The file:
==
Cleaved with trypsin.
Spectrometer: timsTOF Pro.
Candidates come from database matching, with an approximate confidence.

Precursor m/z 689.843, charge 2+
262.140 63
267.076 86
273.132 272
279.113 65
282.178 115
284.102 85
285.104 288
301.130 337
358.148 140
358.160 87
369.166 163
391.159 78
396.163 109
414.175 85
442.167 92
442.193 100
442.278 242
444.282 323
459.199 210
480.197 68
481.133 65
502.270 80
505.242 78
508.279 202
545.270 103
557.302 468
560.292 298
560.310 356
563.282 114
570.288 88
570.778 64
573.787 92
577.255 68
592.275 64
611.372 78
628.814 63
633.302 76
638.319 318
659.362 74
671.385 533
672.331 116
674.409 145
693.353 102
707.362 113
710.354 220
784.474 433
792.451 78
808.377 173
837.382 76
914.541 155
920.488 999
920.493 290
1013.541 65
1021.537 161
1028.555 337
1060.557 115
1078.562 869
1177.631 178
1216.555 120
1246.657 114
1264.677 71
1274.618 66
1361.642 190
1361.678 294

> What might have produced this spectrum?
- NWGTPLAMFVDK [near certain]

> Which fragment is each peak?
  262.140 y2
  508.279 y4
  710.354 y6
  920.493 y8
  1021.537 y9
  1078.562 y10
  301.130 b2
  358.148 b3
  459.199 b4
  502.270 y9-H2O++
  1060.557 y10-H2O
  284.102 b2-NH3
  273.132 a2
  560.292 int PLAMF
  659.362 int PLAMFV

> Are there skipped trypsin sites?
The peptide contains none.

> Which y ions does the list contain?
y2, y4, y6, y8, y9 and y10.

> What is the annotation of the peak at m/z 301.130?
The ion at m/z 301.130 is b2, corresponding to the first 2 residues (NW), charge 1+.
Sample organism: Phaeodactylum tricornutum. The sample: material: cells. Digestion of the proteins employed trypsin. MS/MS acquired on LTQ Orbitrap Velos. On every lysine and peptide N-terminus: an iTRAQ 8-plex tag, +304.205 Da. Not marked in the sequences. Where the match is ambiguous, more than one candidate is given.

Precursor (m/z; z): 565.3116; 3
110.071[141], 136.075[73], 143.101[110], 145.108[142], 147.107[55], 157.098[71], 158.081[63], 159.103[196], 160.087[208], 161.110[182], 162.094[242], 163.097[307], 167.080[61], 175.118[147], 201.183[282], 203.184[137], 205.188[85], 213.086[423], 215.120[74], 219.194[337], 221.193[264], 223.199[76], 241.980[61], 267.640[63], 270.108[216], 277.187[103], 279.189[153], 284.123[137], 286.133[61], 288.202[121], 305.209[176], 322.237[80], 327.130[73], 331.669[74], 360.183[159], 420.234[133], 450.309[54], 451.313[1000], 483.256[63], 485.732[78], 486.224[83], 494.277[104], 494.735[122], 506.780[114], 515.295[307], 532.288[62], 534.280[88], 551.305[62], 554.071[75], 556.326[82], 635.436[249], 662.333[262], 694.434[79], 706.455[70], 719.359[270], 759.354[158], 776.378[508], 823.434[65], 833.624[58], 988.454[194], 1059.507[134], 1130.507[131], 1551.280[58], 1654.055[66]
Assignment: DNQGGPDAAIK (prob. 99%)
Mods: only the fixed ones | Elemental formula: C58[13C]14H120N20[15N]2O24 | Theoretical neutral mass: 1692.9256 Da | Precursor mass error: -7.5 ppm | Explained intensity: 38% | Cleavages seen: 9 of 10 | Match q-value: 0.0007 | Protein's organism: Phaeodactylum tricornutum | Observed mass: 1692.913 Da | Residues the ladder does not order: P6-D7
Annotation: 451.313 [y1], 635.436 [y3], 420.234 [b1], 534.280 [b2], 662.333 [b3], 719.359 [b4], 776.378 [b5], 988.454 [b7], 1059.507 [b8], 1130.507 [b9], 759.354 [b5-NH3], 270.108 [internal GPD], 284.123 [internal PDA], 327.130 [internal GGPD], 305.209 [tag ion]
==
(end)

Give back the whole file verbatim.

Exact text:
Cleaved with trypsin.
Spectrometer: timsTOF Pro.
Candidates come from database matching, with an approximate confidence.

Precursor m/z 689.843, charge 2+
262.140 63
267.076 86
273.132 272
279.113 65
282.178 115
284.102 85
285.104 288
301.130 337
358.148 140
358.160 87
369.166 163
391.159 78
396.163 109
414.175 85
442.167 92
442.193 100
442.278 242
444.282 323
459.199 210
480.197 68
481.133 65
502.270 80
505.242 78
508.279 202
545.270 103
557.302 468
560.292 298
560.310 356
563.282 114
570.288 88
570.778 64
573.787 92
577.255 68
592.275 64
611.372 78
628.814 63
633.302 76
638.319 318
659.362 74
671.385 533
672.331 116
674.409 145
693.353 102
707.362 113
710.354 220
784.474 433
792.451 78
808.377 173
837.382 76
914.541 155
920.488 999
920.493 290
1013.541 65
1021.537 161
1028.555 337
1060.557 115
1078.562 869
1177.631 178
1216.555 120
1246.657 114
1264.677 71
1274.618 66
1361.642 190
1361.678 294

> What might have produced this spectrum?
- NWGTPLAMFVDK [near certain]

> Which fragment is each peak?
  262.140 y2
  508.279 y4
  710.354 y6
  920.493 y8
  1021.537 y9
  1078.562 y10
  301.130 b2
  358.148 b3
  459.199 b4
  502.270 y9-H2O++
  1060.557 y10-H2O
  284.102 b2-NH3
  273.132 a2
  560.292 int PLAMF
  659.362 int PLAMFV

> Are there skipped trypsin sites?
The peptide contains none.

> Which y ions does the list contain?
y2, y4, y6, y8, y9 and y10.

> What is the annotation of the peak at m/z 301.130?
The ion at m/z 301.130 is b2, corresponding to the first 2 residues (NW), charge 1+.
Sample organism: Phaeodactylum tricornutum. The sample: material: cells. Digestion of the proteins employed trypsin. MS/MS acquired on LTQ Orbitrap Velos. On every lysine and peptide N-terminus: an iTRAQ 8-plex tag, +304.205 Da. Not marked in the sequences. Where the match is ambiguous, more than one candidate is given.

Precursor (m/z; z): 565.3116; 3
110.071[141], 136.075[73], 143.101[110], 145.108[142], 147.107[55], 157.098[71], 158.081[63], 159.103[196], 160.087[208], 161.110[182], 162.094[242], 163.097[307], 167.080[61], 175.118[147], 201.183[282], 203.184[137], 205.188[85], 213.086[423], 215.120[74], 219.194[337], 221.193[264], 223.199[76], 241.980[61], 267.640[63], 270.108[216], 277.187[103], 279.189[153], 284.123[137], 286.133[61], 288.202[121], 305.209[176], 322.237[80], 327.130[73], 331.669[74], 360.183[159], 420.234[133], 450.309[54], 451.313[1000], 483.256[63], 485.732[78], 486.224[83], 494.277[104], 494.735[122], 506.780[114], 515.295[307], 532.288[62], 534.280[88], 551.305[62], 554.071[75], 556.326[82], 635.436[249], 662.333[262], 694.434[79], 706.455[70], 719.359[270], 759.354[158], 776.378[508], 823.434[65], 833.624[58], 988.454[194], 1059.507[134], 1130.507[131], 1551.280[58], 1654.055[66]
Assignment: DNQGGPDAAIK (prob. 99%)
Mods: only the fixed ones | Elemental formula: C58[13C]14H120N20[15N]2O24 | Theoretical neutral mass: 1692.9256 Da | Precursor mass error: -7.5 ppm | Explained intensity: 38% | Cleavages seen: 9 of 10 | Match q-value: 0.0007 | Protein's organism: Phaeodactylum tricornutum | Observed mass: 1692.913 Da | Residues the ladder does not order: P6-D7
Annotation: 451.313 [y1], 635.436 [y3], 420.234 [b1], 534.280 [b2], 662.333 [b3], 719.359 [b4], 776.378 [b5], 988.454 [b7], 1059.507 [b8], 1130.507 [b9], 759.354 [b5-NH3], 270.108 [internal GPD], 284.123 [internal PDA], 327.130 [internal GGPD], 305.209 [tag ion]